She was visiting her paternal grandmother at the Robert Taylor Homes. While she was away, an argument broke out between Eleanor Miles and her husband, who was not Wardell’s father. When Wardell returned home, she saw a horrific scene.
“When I came home, that’s when I saw blood on the walls and blood everywhere,” she remembers. Her mother had been badly beaten by her husband. “He busted her mouth; blood was on the walls. There was a mop bucket full of blood; she had tried to clean up her own blood. She’s all bruised up.
“She was supposed to have been separated from him, but she let him back. And I was so angry with her. ‘Why did you let him back again?’ She apologized and told me she loved me.” Wardell, still upset, pushed her mother away, and told her she hated her.
The next day at school, Wardell was summoned to the principal’s office. She was to go to her aunt’s house; her mother was in the hospital. “I never saw her again,” Wardell says, repeating more quietly, “I never saw her again.” Wardell’s mother died that day of hemorrhaging to her brain.
After her mother’s death, Wardell was placed in foster care. “It was a horrific system,” Wardell says. “Horrific.” She was placed with a family in Chicago Heights. It was a nice neighborhood. For the first time in her life, she had a mother and father at home. She saw people go to work. She had three meals a day. There were no gunshots. “It exposed me to a different life,” she says.
But there was also a dark underside. She says her foster mother was “harsh” to her children, which at the time included 11 biological children and three foster children. At 14, Wardell decided she had had enough. “She had beaten me pretty bad,” she says. “I couldn’t take any more.” She took a cab to her grandmother’s house back in the projects. But to her surprise, her grandmother refused to take her in.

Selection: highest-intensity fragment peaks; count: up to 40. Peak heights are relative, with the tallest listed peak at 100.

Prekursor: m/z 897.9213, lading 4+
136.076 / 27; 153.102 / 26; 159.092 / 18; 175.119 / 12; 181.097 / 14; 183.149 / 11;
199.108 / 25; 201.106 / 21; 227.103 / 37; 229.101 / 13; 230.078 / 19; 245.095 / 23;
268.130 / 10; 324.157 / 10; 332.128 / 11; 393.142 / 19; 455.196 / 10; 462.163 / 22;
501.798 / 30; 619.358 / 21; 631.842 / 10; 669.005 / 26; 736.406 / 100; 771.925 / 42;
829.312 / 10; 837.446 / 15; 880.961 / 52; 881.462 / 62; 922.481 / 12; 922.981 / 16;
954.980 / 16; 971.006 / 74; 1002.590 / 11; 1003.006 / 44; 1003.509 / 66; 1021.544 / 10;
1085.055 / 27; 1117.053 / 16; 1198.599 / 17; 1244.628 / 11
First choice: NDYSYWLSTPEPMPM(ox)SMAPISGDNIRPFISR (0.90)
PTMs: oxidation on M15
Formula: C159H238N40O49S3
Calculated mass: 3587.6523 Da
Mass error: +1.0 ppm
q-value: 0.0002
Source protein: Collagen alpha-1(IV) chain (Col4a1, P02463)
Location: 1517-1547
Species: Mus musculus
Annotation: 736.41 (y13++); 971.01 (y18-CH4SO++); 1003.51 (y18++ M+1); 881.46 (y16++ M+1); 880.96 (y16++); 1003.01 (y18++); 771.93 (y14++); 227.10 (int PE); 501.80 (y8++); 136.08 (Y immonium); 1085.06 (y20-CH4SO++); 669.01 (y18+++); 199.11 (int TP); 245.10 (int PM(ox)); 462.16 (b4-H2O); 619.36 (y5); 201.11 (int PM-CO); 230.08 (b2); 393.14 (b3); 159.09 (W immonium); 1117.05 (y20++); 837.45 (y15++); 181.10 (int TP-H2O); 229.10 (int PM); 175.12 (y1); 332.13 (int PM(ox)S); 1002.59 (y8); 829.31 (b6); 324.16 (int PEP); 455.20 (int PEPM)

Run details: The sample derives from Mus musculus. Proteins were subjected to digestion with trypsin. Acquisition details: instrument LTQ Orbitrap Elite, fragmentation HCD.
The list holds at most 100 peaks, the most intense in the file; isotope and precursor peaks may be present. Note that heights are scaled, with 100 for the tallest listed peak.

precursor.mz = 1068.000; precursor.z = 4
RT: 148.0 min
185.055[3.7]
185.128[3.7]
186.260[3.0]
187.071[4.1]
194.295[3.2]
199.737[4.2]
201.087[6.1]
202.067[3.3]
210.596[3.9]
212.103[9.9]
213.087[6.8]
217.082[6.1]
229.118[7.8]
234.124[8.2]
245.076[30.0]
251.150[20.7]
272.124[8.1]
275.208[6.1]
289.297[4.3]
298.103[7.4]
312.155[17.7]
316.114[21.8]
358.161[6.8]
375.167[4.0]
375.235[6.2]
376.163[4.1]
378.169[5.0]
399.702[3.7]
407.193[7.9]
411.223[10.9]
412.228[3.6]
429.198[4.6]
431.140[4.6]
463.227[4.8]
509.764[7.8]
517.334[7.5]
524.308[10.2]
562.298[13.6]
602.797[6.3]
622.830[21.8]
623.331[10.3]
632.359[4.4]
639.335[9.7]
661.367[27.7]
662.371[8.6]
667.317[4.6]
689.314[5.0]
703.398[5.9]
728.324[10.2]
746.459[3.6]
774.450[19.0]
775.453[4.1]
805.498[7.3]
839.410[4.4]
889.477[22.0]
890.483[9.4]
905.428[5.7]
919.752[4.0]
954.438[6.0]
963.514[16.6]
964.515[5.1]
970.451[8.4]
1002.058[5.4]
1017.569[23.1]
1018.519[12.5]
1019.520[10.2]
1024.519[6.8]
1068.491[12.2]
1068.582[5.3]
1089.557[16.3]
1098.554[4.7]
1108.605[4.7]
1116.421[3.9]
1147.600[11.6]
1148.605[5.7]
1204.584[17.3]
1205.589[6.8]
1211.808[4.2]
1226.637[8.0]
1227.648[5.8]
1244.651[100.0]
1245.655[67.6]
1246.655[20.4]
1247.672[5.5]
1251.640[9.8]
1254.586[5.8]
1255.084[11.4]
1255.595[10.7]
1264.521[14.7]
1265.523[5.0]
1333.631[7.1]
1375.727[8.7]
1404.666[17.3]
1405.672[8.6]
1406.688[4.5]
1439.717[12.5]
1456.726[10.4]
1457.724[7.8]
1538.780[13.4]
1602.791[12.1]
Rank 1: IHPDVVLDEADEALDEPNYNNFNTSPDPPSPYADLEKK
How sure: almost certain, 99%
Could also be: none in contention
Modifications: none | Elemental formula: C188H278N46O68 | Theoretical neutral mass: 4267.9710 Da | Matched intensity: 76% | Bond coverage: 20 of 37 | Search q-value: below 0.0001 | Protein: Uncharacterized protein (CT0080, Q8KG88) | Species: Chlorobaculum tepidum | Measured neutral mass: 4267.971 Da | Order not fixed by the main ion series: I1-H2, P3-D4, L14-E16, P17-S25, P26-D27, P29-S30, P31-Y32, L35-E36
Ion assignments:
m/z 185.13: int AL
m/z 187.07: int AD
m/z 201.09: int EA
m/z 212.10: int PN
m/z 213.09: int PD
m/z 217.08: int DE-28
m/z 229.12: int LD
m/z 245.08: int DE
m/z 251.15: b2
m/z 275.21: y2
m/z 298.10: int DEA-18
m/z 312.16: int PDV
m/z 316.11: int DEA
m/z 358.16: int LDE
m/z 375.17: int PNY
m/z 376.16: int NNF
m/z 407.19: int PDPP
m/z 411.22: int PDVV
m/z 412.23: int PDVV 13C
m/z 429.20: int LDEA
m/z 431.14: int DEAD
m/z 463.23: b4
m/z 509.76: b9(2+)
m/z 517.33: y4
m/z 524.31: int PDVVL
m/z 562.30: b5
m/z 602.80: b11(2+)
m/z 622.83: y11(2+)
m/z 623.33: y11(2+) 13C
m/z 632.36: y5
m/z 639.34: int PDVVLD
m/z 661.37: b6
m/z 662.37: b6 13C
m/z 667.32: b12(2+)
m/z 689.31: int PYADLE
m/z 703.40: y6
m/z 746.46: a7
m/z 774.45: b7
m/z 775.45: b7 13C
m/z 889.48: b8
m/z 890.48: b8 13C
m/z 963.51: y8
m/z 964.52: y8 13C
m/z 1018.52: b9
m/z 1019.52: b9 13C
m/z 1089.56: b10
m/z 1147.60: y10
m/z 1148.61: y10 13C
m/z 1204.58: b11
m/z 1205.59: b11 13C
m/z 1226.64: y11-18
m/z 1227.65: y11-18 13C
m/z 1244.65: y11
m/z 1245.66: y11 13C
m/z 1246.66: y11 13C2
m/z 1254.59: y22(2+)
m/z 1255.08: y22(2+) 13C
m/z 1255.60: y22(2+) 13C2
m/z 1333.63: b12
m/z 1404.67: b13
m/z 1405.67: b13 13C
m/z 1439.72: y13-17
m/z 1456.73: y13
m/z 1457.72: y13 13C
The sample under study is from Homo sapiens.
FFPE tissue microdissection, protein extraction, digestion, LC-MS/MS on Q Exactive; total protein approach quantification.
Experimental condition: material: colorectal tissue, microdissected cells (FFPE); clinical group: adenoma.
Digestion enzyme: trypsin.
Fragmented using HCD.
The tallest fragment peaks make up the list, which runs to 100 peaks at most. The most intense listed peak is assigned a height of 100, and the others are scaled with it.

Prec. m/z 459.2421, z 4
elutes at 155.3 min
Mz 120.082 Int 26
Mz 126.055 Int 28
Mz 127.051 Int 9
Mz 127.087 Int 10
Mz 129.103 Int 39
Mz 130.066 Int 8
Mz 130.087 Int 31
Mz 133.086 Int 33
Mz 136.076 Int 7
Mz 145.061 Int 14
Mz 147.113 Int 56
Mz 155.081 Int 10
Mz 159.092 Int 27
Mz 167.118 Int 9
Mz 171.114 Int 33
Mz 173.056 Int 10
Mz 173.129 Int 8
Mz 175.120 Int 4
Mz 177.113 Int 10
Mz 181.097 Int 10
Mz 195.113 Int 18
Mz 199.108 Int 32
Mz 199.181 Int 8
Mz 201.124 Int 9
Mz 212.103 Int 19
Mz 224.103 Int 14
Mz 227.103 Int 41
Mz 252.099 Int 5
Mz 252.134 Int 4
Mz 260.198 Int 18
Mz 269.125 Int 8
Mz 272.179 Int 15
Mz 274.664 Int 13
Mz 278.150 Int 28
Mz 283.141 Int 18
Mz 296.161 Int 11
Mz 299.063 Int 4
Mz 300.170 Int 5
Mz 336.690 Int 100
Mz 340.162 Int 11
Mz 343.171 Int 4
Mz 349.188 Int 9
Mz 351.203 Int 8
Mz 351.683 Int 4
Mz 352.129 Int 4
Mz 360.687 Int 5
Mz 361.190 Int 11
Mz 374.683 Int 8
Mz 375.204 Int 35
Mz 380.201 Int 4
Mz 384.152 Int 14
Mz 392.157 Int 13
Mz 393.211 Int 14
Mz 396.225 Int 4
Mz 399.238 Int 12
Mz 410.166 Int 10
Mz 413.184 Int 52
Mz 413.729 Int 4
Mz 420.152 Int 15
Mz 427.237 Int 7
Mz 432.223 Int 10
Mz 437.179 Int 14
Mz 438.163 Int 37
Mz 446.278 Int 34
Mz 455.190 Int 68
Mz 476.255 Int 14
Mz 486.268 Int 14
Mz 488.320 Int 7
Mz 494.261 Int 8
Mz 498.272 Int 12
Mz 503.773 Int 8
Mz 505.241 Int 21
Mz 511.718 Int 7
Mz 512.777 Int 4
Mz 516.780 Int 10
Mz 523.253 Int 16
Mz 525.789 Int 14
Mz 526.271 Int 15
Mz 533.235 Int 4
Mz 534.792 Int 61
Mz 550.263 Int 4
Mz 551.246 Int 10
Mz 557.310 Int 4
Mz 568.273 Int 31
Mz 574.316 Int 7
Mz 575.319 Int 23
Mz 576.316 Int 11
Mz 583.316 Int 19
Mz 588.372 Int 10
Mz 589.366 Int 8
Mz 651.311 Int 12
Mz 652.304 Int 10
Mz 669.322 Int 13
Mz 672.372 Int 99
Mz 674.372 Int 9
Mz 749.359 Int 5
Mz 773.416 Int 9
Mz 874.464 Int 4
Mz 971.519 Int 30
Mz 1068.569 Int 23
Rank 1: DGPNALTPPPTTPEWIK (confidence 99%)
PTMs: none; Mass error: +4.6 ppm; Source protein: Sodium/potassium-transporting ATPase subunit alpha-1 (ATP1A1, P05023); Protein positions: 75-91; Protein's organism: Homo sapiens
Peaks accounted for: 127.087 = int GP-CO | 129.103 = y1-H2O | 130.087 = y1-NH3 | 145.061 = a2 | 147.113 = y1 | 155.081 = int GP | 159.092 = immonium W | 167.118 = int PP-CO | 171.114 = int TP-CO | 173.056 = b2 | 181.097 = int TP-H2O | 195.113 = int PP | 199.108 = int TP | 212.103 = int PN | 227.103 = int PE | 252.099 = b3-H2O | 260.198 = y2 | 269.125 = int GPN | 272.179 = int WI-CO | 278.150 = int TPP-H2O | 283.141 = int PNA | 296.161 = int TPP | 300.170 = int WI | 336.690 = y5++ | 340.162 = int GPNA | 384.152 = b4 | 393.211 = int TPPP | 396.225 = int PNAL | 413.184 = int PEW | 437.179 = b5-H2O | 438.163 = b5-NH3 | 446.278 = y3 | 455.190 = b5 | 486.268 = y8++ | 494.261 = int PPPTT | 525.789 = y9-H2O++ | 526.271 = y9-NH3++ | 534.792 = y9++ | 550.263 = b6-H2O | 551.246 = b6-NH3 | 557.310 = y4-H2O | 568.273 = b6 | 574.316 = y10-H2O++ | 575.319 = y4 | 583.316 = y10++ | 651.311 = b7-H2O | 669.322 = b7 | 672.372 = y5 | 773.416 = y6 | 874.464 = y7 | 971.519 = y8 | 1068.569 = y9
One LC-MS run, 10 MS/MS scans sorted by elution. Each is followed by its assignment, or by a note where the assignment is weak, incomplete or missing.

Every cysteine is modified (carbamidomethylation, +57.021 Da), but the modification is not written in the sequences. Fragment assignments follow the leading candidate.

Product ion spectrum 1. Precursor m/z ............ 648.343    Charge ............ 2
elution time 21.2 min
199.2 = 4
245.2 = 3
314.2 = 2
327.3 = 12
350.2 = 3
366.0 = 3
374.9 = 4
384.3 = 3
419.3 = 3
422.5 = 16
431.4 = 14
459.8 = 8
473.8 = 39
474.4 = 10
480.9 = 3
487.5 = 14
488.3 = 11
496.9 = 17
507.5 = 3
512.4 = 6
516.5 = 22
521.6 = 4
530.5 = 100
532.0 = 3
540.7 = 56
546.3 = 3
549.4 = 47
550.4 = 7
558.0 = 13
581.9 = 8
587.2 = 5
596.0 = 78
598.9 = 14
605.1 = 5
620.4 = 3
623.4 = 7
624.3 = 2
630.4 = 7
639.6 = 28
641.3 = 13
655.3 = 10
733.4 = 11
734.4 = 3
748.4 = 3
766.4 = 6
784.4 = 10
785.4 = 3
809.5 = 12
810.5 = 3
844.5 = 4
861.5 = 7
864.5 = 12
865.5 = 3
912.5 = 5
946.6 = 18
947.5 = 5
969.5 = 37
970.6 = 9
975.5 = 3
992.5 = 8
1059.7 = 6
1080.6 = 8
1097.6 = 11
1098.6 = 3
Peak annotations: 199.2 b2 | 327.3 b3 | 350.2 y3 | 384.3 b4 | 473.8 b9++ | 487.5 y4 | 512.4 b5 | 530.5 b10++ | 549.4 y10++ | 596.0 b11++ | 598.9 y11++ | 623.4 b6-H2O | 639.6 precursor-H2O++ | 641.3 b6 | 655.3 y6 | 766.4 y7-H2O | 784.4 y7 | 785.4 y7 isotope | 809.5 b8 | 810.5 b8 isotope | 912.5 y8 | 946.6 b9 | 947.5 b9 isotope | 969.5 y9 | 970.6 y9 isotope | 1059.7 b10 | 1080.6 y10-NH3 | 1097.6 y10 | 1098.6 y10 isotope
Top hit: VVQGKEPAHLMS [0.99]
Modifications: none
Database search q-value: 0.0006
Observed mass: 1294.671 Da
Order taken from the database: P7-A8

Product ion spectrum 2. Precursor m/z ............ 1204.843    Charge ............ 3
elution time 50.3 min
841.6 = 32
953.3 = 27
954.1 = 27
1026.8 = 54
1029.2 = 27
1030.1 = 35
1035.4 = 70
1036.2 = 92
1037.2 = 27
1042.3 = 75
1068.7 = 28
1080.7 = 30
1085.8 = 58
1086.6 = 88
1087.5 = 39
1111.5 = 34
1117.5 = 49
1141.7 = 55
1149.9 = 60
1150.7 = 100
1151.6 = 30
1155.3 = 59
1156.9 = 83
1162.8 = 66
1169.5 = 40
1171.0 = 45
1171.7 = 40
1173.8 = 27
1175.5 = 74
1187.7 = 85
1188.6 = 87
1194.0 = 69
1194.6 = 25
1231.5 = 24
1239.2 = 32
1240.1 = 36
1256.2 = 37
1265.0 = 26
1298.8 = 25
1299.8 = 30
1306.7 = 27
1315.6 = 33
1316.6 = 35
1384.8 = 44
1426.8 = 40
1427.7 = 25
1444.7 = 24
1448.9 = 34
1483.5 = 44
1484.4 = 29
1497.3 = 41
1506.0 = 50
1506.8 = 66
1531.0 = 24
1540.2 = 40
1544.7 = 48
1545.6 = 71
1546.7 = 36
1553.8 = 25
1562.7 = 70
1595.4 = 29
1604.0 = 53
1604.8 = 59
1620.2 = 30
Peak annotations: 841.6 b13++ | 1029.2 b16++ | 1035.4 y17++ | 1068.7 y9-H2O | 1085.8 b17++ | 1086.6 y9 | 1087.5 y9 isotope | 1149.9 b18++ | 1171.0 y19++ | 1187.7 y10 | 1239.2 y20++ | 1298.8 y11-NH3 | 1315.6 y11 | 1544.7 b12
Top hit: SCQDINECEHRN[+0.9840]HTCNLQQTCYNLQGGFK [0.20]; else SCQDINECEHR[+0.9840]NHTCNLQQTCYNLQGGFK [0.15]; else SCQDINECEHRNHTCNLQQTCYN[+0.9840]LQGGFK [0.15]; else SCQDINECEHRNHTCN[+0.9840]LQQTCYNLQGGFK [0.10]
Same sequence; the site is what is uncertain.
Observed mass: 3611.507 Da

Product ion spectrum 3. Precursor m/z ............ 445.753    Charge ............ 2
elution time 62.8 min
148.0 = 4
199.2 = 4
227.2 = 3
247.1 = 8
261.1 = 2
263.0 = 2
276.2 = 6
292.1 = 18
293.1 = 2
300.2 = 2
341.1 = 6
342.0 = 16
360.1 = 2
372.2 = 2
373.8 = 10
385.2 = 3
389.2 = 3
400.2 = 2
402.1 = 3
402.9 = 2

With nowhere else to go, Wardell, at age 14, was out on the streets of Chicago — homeless. She slept on the elevated trains, in abandoned buildings and at various people’s houses. During the day, she roamed the streets. A good student, she stopped going to school.
By the time she was 16, she was living with a guy, a drug user, in a cold basement in a rough neighborhood. But she always knew she wanted something more for herself. At a local technical school, she took a practice test for a General Equivalency Degree (GED). She says she earned a perfect score, but she didn’t have the $20 or $25 to take the actual test. She considered joining the military, but then she learned she was pregnant. On a cold December night, she felt pain. She walked down to the corner pay phone, alone, to call the ambulance. “I didn’t know I was in labor,” she says. She arrived at the hospital just in time, minutes later welcoming her first child, a daughter.
Wardell was overjoyed — she had always wanted a family — but she also describes it as the most difficult point of her life. She didn’t want to give up her baby. But, at 17, living on the edge herself, could she care for the infant? Should she leave her baby at the hospital? It was anguishing. She called family and friends. Eventually, an aunt agreed to help care for the child. Wardell, relieved, began taking temporary jobs. The boyfriend, the baby’s father, disappeared; she says he would eventually die of AIDS. In 1991, at the age of 19, Wardell got married and had two more children, a boy and another girl.
“At some point during that marriage, I thought, ‘I’m not going to be on public aid all of my life,’” Wardell says. “That was always something that was in the back of my mind. It was going to stop with me.”
She enrolled in Kennedy-King College, a local two-year community college, earned her GED and then continued on to earn her associate’s degree, earning a 3.96 grade-point average.